i'm informed by my colleagues in the office that the rapid disappearance of days, weeks, months and years are simply a sign of getting older. in which case, though i'm admitting to nothing, if i've recalled the wrong year with which to start this review, then you will perhaps look fondly and kindly on the failing memory of the more mature cyclist.
i believe the first time i took part in hot chillee's londres-paris bike ride was in june 2007. despite paying at least lip service to the ageing process above, this was my first unaccompanied cycle expedition anywhere other than islay or scotland. as to the intricacies of european travel, i was but a mere novice, unsure when i'd be likely to have need of foreign currency or, perhaps more importantly, when to have my passport to hand.
the latter fact was one that almost tripped me up before even leaving the safety of the golf club start (yes, really). somewhat fearful of my ability to hang onto anything important in the face of potential adversity, i thought it better to leave my passport safely ensconced in my kit bag, an item carefully stacked in the back of a truck, ready for onward transport to our port of departure. however, conversation with those more adept at this sort of thing led me to believe that it might be more prudent to have the item about my person just in case it was asked for or required en-route.
this turned out to be sage advice.
the problem, however, was quite where to place the passport in order that i did not find an empty pocket on arrival at customs. though i nowadays pretty much expect any properly constituted cycle jersey to feature a zipped security pocket about its person, in those far off days of last decade, very few jerseys were built in this fashion. what was the international traveller to do?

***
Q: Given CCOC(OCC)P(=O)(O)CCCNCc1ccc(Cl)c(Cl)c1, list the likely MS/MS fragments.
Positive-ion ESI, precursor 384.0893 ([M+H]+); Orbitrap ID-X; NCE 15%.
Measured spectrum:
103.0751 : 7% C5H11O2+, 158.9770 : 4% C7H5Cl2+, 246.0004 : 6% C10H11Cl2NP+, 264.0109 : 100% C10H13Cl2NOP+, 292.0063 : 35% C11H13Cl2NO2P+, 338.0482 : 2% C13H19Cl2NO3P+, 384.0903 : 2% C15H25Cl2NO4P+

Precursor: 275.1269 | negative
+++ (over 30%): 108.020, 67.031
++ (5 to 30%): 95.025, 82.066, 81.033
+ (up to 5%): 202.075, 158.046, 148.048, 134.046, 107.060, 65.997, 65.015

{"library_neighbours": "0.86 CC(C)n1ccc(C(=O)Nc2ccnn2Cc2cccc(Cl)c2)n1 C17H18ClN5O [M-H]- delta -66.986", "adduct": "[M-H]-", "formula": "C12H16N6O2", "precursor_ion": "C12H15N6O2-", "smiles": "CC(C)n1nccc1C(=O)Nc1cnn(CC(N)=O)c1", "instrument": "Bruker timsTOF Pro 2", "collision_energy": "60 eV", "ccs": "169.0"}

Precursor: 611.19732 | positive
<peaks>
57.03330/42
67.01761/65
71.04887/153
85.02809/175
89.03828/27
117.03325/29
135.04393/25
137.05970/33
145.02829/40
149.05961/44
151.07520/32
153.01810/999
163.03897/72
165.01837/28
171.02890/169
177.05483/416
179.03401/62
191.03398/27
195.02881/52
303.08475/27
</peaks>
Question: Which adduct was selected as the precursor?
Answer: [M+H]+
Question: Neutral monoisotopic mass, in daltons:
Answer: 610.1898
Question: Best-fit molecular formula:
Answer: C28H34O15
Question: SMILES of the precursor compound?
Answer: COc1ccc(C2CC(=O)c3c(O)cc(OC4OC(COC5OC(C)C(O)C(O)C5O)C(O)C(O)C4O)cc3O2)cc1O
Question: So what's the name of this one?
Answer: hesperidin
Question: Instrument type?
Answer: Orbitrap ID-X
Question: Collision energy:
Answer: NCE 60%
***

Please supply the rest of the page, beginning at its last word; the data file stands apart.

of the jerseys i'd packed for that first trip to paris (well, if truth be told, it was versailles that particular year), two had zipped rear pockets, just large enough to carry a passport, but unfortunately, precious little else, and i'm ever so glad i was sat at the front of those jerseys, because i dread to think what sort of a shape my international identity papers imposed upon that pocket. in deference to our sponsor, i carried an ardbeg single malt wallet, one that was enturely the wrong shape and bulk to be carried in any sort of jersey pocket, so that did indeed travel in the truck.
however, every year, on the occasion of the ride of the falling rain, conversations with fellow pelotonese bring to the fore just how many of them sign up for endless numbers of foreign sportives. in retrospect, i think it very likely that many will suffer the same set of incongruous circumstances as my own indecisions and iniquities that are wallet related. with so much by way of security at airports and ports, it would be less than prudent to be caught card, cash, licence or passportless.
and just in case there were insufficient liabilities to contend with, every now and again, it rains.
living the sheltered life, it strikes me as verging on the eccentric to consider there's a company whose sole purpose in life is to scour the four corners of the earth, sourcing all manner of fine wallets that might benefit those , like me, who had no real idea we needed such excellence in the first place. but that's just what the chaps at lombres do each and every day. and while your first impressions of australia might not contain allusions to large amounts of precipitation, that is exactly where bellroy fashion their water resistant leather elements travel wallets. these large biscuit shaped wallets hold not only cash, cards, licence and, believe it or not, a sim card, but also the aforementioned passport.